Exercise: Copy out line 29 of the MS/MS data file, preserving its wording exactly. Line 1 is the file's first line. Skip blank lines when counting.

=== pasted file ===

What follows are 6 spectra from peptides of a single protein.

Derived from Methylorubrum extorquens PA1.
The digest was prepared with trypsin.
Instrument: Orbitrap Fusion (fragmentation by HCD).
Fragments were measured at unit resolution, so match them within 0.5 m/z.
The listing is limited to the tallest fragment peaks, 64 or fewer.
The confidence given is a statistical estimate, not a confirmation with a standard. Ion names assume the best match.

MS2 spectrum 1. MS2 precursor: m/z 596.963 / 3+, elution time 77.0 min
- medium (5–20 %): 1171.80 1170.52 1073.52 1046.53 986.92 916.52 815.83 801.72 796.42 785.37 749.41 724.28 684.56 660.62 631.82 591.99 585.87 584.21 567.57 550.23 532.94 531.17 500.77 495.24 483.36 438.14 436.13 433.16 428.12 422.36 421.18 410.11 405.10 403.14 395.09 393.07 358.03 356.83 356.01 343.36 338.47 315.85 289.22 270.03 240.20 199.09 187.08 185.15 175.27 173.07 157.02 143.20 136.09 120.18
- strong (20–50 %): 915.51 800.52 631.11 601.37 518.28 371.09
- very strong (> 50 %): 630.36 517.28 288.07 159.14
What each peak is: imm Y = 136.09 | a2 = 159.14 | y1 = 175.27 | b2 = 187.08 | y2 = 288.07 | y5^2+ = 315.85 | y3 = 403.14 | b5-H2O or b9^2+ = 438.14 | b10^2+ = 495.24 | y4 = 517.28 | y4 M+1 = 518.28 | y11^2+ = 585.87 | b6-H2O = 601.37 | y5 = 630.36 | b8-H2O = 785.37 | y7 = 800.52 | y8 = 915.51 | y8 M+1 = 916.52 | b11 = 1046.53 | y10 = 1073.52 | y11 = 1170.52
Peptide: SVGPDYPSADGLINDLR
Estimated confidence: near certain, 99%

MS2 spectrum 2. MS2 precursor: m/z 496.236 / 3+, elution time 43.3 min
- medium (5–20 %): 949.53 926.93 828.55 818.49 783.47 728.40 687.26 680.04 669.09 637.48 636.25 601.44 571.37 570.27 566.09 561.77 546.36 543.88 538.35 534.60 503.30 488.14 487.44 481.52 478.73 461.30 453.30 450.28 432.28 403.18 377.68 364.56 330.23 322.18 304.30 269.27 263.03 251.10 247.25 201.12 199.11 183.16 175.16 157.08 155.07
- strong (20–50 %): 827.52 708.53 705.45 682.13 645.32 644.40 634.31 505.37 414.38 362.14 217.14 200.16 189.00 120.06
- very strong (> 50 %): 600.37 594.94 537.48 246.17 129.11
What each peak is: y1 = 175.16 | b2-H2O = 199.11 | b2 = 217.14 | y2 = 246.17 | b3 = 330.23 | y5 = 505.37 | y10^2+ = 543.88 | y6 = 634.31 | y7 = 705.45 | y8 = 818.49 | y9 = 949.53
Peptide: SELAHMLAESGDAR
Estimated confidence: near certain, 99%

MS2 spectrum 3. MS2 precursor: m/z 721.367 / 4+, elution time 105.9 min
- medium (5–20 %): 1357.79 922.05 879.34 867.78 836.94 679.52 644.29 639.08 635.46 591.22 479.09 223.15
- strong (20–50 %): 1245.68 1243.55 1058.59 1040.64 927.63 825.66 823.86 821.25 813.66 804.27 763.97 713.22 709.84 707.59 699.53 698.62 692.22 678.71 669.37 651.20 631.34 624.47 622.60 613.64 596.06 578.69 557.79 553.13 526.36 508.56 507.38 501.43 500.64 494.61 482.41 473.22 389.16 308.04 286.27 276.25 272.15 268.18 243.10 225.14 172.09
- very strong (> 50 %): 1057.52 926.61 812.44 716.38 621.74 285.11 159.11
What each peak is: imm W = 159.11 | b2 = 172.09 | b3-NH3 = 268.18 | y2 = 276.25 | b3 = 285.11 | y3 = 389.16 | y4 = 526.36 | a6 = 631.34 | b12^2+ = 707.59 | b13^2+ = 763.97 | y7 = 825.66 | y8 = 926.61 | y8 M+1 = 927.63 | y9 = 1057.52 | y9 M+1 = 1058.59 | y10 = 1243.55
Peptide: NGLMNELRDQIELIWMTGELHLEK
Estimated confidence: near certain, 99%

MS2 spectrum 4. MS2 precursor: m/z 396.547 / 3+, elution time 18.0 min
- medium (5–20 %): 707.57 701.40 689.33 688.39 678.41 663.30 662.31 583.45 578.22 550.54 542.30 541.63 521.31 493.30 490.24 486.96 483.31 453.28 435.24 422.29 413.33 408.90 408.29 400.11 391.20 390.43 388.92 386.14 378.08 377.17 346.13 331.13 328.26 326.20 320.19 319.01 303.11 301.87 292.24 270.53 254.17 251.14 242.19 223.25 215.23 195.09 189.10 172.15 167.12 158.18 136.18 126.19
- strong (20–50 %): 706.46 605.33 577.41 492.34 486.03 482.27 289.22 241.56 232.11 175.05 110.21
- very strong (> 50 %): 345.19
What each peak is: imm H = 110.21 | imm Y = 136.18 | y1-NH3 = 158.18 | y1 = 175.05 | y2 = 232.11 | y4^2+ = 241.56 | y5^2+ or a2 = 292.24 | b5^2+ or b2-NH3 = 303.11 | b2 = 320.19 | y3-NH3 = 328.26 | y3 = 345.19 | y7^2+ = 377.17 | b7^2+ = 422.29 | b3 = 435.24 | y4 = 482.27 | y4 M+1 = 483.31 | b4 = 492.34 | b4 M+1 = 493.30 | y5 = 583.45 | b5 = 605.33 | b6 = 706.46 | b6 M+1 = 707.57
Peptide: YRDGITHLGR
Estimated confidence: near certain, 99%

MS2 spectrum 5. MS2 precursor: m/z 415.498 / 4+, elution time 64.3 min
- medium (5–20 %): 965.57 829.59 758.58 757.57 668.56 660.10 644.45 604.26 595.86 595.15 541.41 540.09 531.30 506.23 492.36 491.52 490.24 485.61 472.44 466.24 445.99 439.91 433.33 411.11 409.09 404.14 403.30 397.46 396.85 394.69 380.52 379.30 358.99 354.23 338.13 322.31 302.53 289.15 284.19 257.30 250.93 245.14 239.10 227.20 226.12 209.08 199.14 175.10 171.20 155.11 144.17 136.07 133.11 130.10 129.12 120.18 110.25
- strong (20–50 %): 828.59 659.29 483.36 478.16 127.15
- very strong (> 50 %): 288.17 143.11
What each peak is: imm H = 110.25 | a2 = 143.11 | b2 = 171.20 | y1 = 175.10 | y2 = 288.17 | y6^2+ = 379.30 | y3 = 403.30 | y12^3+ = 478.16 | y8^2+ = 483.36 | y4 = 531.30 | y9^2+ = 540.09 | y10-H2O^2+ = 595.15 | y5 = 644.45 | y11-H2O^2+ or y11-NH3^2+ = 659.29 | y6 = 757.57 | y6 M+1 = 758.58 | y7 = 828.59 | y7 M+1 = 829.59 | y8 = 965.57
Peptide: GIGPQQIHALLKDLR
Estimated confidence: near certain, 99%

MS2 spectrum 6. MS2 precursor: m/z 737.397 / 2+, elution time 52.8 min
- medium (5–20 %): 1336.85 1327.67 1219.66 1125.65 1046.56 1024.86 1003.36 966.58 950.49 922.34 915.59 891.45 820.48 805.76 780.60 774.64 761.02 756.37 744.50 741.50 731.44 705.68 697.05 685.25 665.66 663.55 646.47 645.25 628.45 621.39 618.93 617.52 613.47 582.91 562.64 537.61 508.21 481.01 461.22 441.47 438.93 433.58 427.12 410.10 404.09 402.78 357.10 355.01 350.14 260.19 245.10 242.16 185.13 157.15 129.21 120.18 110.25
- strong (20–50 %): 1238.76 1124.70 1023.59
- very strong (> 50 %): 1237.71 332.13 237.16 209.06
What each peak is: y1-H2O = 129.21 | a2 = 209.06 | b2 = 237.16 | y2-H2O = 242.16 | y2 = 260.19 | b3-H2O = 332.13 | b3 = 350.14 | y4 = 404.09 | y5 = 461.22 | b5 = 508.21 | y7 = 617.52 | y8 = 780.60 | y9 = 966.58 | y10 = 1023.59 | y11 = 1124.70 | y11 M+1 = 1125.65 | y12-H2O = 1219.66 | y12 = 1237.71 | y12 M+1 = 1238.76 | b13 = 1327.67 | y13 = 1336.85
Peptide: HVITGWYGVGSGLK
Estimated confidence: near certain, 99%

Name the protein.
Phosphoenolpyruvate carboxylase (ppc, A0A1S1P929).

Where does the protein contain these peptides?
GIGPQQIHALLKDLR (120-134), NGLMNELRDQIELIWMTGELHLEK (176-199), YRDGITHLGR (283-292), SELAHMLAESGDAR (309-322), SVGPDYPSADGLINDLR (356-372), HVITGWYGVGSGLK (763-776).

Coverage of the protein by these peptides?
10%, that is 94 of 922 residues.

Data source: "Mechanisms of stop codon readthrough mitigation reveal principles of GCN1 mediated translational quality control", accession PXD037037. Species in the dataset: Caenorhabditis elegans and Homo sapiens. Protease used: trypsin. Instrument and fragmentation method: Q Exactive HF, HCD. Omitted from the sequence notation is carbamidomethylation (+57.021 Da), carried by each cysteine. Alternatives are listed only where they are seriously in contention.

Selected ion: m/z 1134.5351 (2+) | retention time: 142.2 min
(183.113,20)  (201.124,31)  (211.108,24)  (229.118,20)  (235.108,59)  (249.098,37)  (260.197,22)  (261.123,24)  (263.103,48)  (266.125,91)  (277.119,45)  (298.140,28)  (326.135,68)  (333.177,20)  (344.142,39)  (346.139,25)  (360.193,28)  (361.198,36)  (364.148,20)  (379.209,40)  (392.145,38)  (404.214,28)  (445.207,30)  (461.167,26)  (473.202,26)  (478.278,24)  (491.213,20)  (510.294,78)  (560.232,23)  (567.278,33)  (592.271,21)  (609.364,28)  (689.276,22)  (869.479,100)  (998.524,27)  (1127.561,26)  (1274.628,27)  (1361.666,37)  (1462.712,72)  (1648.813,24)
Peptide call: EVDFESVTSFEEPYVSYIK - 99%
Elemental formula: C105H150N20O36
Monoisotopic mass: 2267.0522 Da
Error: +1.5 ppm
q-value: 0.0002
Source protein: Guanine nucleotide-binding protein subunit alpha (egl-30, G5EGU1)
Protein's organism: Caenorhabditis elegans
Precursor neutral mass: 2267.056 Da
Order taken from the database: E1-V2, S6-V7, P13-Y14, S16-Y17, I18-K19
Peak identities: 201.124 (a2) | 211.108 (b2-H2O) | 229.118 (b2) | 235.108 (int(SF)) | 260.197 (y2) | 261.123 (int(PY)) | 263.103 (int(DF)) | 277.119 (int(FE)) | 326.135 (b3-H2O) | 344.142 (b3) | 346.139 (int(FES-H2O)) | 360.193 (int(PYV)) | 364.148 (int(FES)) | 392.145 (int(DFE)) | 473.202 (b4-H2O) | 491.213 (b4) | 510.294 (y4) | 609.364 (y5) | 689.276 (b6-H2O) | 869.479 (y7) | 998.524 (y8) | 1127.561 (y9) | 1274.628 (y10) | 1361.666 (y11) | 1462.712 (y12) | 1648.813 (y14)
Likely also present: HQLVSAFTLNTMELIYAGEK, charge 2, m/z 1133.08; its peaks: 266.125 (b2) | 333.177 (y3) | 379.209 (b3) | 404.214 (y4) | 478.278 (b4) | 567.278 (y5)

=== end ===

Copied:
MS2 spectrum 4. MS2 precursor: m/z 396.547 / 3+, elution time 18.0 min